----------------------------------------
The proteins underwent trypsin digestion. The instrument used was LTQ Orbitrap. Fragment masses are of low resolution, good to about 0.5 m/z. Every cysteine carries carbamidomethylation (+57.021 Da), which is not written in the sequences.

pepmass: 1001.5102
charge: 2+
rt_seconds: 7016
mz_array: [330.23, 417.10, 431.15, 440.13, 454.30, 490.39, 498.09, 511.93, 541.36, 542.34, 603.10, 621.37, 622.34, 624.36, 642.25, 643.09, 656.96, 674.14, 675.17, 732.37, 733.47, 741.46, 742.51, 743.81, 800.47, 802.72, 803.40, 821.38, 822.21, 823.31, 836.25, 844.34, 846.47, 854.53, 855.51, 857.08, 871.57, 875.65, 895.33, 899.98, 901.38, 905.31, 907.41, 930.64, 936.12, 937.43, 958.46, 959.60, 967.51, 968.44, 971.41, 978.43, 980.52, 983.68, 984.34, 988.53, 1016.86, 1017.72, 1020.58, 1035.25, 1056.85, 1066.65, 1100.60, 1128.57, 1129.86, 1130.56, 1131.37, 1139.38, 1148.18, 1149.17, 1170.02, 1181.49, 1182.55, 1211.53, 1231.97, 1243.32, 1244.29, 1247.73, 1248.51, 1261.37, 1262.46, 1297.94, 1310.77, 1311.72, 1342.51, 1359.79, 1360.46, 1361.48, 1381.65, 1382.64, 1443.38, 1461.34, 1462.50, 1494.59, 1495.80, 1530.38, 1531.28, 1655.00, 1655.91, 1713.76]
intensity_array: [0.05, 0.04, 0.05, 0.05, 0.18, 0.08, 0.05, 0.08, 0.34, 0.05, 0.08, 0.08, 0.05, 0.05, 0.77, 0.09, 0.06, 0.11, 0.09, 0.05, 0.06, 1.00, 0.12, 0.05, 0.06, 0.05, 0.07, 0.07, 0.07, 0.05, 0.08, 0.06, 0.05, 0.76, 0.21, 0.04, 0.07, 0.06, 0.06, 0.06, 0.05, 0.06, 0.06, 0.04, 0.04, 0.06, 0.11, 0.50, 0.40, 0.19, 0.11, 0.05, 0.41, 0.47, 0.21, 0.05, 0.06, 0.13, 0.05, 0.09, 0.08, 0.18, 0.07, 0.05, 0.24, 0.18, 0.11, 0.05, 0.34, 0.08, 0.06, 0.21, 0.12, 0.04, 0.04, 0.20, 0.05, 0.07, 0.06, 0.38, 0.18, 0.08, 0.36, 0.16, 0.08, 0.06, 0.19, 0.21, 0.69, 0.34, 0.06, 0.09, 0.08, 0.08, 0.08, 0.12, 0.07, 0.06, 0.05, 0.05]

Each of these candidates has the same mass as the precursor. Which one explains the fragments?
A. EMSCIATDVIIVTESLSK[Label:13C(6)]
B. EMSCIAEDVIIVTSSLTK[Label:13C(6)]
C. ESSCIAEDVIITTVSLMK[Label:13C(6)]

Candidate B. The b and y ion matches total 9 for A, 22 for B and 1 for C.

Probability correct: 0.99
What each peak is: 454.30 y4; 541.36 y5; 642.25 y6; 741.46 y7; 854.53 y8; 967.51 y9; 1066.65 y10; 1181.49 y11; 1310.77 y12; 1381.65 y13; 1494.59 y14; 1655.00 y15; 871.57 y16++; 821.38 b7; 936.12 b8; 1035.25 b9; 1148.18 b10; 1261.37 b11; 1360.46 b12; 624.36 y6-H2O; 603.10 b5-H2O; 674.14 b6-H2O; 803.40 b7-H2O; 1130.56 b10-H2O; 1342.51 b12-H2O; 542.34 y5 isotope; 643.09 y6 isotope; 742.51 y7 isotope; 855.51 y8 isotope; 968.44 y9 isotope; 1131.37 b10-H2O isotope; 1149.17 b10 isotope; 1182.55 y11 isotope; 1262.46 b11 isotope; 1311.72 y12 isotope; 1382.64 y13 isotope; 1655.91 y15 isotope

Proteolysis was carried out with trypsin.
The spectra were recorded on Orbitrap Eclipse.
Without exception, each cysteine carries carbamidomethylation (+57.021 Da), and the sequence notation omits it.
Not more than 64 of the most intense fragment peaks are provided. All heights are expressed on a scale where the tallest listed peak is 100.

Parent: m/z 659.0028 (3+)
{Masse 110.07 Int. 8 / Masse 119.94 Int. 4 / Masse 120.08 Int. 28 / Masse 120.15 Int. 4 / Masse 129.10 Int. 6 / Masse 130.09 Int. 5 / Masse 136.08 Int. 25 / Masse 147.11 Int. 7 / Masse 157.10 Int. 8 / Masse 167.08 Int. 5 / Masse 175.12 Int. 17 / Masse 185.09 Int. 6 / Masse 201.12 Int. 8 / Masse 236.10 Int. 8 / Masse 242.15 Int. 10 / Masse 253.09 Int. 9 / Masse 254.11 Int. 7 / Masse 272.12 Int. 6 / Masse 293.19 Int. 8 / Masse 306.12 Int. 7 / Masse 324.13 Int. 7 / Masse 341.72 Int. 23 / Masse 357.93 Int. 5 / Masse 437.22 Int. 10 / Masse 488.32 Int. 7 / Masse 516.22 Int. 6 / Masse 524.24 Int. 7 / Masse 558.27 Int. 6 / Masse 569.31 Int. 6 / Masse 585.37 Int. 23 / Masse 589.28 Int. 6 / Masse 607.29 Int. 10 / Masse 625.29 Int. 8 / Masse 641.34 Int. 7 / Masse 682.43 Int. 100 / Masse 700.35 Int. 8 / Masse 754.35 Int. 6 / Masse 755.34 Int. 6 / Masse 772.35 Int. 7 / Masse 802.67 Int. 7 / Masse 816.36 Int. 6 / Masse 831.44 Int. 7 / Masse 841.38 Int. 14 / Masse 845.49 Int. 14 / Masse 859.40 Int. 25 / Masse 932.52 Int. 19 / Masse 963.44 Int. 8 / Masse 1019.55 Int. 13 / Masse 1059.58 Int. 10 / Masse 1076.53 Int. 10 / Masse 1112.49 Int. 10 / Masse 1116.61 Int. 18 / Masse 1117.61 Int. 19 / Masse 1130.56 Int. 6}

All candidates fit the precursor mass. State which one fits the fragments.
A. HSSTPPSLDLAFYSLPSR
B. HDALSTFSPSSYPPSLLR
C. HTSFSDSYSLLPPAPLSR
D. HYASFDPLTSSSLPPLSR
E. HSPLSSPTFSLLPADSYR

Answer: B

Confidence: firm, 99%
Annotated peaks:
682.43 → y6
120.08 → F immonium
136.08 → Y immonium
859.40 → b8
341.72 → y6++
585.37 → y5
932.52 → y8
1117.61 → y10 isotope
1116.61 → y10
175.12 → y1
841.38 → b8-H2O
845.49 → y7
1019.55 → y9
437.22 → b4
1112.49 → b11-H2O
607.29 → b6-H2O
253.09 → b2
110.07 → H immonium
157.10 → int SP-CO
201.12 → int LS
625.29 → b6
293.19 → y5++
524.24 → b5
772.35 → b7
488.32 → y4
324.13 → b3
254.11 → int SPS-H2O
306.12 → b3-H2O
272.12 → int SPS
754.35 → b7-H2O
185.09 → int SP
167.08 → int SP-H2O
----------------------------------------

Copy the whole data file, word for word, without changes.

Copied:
The proteins underwent trypsin digestion. The instrument used was LTQ Orbitrap. Fragment masses are of low resolution, good to about 0.5 m/z. Every cysteine carries carbamidomethylation (+57.021 Da), which is not written in the sequences.

pepmass: 1001.5102
charge: 2+
rt_seconds: 7016
mz_array: [330.23, 417.10, 431.15, 440.13, 454.30, 490.39, 498.09, 511.93, 541.36, 542.34, 603.10, 621.37, 622.34, 624.36, 642.25, 643.09, 656.96, 674.14, 675.17, 732.37, 733.47, 741.46, 742.51, 743.81, 800.47, 802.72, 803.40, 821.38, 822.21, 823.31, 836.25, 844.34, 846.47, 854.53, 855.51, 857.08, 871.57, 875.65, 895.33, 899.98, 901.38, 905.31, 907.41, 930.64, 936.12, 937.43, 958.46, 959.60, 967.51, 968.44, 971.41, 978.43, 980.52, 983.68, 984.34, 988.53, 1016.86, 1017.72, 1020.58, 1035.25, 1056.85, 1066.65, 1100.60, 1128.57, 1129.86, 1130.56, 1131.37, 1139.38, 1148.18, 1149.17, 1170.02, 1181.49, 1182.55, 1211.53, 1231.97, 1243.32, 1244.29, 1247.73, 1248.51, 1261.37, 1262.46, 1297.94, 1310.77, 1311.72, 1342.51, 1359.79, 1360.46, 1361.48, 1381.65, 1382.64, 1443.38, 1461.34, 1462.50, 1494.59, 1495.80, 1530.38, 1531.28, 1655.00, 1655.91, 1713.76]
intensity_array: [0.05, 0.04, 0.05, 0.05, 0.18, 0.08, 0.05, 0.08, 0.34, 0.05, 0.08, 0.08, 0.05, 0.05, 0.77, 0.09, 0.06, 0.11, 0.09, 0.05, 0.06, 1.00, 0.12, 0.05, 0.06, 0.05, 0.07, 0.07, 0.07, 0.05, 0.08, 0.06, 0.05, 0.76, 0.21, 0.04, 0.07, 0.06, 0.06, 0.06, 0.05, 0.06, 0.06, 0.04, 0.04, 0.06, 0.11, 0.50, 0.40, 0.19, 0.11, 0.05, 0.41, 0.47, 0.21, 0.05, 0.06, 0.13, 0.05, 0.09, 0.08, 0.18, 0.07, 0.05, 0.24, 0.18, 0.11, 0.05, 0.34, 0.08, 0.06, 0.21, 0.12, 0.04, 0.04, 0.20, 0.05, 0.07, 0.06, 0.38, 0.18, 0.08, 0.36, 0.16, 0.08, 0.06, 0.19, 0.21, 0.69, 0.34, 0.06, 0.09, 0.08, 0.08, 0.08, 0.12, 0.07, 0.06, 0.05, 0.05]

Each of these candidates has the same mass as the precursor. Which one explains the fragments?
A. EMSCIATDVIIVTESLSK[Label:13C(6)]
B. EMSCIAEDVIIVTSSLTK[Label:13C(6)]
C. ESSCIAEDVIITTVSLMK[Label:13C(6)]

Candidate B. The b and y ion matches total 9 for A, 22 for B and 1 for C.

Probability correct: 0.99
What each peak is: 454.30 y4; 541.36 y5; 642.25 y6; 741.46 y7; 854.53 y8; 967.51 y9; 1066.65 y10; 1181.49 y11; 1310.77 y12; 1381.65 y13; 1494.59 y14; 1655.00 y15; 871.57 y16++; 821.38 b7; 936.12 b8; 1035.25 b9; 1148.18 b10; 1261.37 b11; 1360.46 b12; 624.36 y6-H2O; 603.10 b5-H2O; 674.14 b6-H2O; 803.40 b7-H2O; 1130.56 b10-H2O; 1342.51 b12-H2O; 542.34 y5 isotope; 643.09 y6 isotope; 742.51 y7 isotope; 855.51 y8 isotope; 968.44 y9 isotope; 1131.37 b10-H2O isotope; 1149.17 b10 isotope; 1182.55 y11 isotope; 1262.46 b11 isotope; 1311.72 y12 isotope; 1382.64 y13 isotope; 1655.91 y15 isotope

Proteolysis was carried out with trypsin.
The spectra were recorded on Orbitrap Eclipse.
Without exception, each cysteine carries carbamidomethylation (+57.021 Da), and the sequence notation omits it.
Not more than 64 of the most intense fragment peaks are provided. All heights are expressed on a scale where the tallest listed peak is 100.

Parent: m/z 659.0028 (3+)
{Masse 110.07 Int. 8 / Masse 119.94 Int. 4 / Masse 120.08 Int. 28 / Masse 120.15 Int. 4 / Masse 129.10 Int. 6 / Masse 130.09 Int. 5 / Masse 136.08 Int. 25 / Masse 147.11 Int. 7 / Masse 157.10 Int. 8 / Masse 167.08 Int. 5 / Masse 175.12 Int. 17 / Masse 185.09 Int. 6 / Masse 201.12 Int. 8 / Masse 236.10 Int. 8 / Masse 242.15 Int. 10 / Masse 253.09 Int. 9 / Masse 254.11 Int. 7 / Masse 272.12 Int. 6 / Masse 293.19 Int. 8 / Masse 306.12 Int. 7 / Masse 324.13 Int. 7 / Masse 341.72 Int. 23 / Masse 357.93 Int. 5 / Masse 437.22 Int. 10 / Masse 488.32 Int. 7 / Masse 516.22 Int. 6 / Masse 524.24 Int. 7 / Masse 558.27 Int. 6 / Masse 569.31 Int. 6 / Masse 585.37 Int. 23 / Masse 589.28 Int. 6 / Masse 607.29 Int. 10 / Masse 625.29 Int. 8 / Masse 641.34 Int. 7 / Masse 682.43 Int. 100 / Masse 700.35 Int. 8 / Masse 754.35 Int. 6 / Masse 755.34 Int. 6 / Masse 772.35 Int. 7 / Masse 802.67 Int. 7 / Masse 816.36 Int. 6 / Masse 831.44 Int. 7 / Masse 841.38 Int. 14 / Masse 845.49 Int. 14 / Masse 859.40 Int. 25 / Masse 932.52 Int. 19 / Masse 963.44 Int. 8 / Masse 1019.55 Int. 13 / Masse 1059.58 Int. 10 / Masse 1076.53 Int. 10 / Masse 1112.49 Int. 10 / Masse 1116.61 Int. 18 / Masse 1117.61 Int. 19 / Masse 1130.56 Int. 6}

All candidates fit the precursor mass. State which one fits the fragments.
A. HSSTPPSLDLAFYSLPSR
B. HDALSTFSPSSYPPSLLR
C. HTSFSDSYSLLPPAPLSR
D. HYASFDPLTSSSLPPLSR
E. HSPLSSPTFSLLPADSYR

Answer: B

Confidence: firm, 99%
Annotated peaks:
682.43 → y6
120.08 → F immonium
136.08 → Y immonium
859.40 → b8
341.72 → y6++
585.37 → y5
932.52 → y8
1117.61 → y10 isotope
1116.61 → y10
175.12 → y1
841.38 → b8-H2O
845.49 → y7
1019.55 → y9
437.22 → b4
1112.49 → b11-H2O
607.29 → b6-H2O
253.09 → b2
110.07 → H immonium
157.10 → int SP-CO
201.12 → int LS
625.29 → b6
293.19 → y5++
524.24 → b5
772.35 → b7
488.32 → y4
324.13 → b3
254.11 → int SPS-H2O
306.12 → b3-H2O
272.12 → int SPS
754.35 → b7-H2O
185.09 → int SP
167.08 → int SP-H2O